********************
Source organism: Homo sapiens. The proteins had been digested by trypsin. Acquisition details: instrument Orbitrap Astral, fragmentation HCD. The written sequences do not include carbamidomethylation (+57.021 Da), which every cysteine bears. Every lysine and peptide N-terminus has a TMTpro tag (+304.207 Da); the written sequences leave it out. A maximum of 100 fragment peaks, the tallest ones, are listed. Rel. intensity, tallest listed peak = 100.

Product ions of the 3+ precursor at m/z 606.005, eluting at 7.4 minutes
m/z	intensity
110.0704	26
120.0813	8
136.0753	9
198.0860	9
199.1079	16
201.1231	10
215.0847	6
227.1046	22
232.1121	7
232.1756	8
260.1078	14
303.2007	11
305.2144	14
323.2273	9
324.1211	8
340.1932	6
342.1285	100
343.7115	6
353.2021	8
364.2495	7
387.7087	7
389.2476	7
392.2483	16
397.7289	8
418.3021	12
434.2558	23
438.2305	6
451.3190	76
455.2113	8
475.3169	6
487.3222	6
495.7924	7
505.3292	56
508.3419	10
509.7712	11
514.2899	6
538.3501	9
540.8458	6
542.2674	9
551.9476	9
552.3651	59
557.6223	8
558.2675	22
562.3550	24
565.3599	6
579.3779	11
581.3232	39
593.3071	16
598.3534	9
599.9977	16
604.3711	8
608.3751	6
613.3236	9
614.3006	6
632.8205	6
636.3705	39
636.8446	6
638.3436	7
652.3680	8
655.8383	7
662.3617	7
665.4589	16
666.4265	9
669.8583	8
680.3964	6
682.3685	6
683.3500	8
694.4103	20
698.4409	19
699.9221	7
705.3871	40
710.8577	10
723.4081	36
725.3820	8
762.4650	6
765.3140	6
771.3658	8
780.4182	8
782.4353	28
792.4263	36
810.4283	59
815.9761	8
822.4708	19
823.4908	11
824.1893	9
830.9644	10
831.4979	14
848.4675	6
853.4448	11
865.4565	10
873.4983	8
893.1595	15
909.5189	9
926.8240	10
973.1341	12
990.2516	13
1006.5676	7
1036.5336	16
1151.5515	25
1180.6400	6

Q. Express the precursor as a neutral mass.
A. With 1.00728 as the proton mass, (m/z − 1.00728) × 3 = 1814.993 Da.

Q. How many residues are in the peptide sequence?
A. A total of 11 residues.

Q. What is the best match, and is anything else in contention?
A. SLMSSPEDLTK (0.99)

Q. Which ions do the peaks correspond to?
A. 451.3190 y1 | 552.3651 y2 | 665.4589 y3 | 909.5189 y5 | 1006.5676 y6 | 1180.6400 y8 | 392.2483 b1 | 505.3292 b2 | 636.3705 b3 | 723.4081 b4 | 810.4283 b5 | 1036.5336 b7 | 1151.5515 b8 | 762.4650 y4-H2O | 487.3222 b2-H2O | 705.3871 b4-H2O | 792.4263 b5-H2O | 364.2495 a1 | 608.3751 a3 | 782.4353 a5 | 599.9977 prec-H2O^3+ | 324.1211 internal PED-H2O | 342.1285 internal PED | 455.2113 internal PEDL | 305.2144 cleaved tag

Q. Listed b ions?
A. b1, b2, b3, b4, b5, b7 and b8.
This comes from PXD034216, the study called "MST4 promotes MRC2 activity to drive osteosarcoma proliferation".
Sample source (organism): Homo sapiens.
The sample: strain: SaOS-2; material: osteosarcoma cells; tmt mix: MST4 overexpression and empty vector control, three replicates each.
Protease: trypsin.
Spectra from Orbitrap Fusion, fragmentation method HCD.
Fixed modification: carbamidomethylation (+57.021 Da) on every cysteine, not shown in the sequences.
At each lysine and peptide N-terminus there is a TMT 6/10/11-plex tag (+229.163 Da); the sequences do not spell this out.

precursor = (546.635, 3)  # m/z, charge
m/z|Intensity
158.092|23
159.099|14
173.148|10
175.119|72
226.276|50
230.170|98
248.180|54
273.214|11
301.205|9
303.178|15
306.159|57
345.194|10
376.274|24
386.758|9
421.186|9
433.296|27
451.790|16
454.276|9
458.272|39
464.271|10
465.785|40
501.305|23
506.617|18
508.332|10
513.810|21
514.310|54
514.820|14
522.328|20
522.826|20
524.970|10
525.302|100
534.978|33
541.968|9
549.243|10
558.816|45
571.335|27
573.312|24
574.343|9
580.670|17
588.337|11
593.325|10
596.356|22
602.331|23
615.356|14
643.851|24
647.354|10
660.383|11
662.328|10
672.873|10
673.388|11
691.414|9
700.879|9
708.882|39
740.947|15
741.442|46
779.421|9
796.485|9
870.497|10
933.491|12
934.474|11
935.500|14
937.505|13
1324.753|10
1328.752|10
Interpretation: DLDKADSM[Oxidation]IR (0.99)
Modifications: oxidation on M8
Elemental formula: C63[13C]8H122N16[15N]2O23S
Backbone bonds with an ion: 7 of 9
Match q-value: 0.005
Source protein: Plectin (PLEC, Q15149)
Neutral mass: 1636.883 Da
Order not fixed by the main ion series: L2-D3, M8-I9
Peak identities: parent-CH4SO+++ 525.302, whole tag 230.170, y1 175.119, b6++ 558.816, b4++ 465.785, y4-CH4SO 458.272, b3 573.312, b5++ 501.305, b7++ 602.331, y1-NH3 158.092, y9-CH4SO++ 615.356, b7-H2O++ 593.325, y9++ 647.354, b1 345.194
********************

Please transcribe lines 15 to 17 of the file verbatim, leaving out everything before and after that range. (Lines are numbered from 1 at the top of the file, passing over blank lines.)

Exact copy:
303.2007	11
305.2144	14
323.2273	9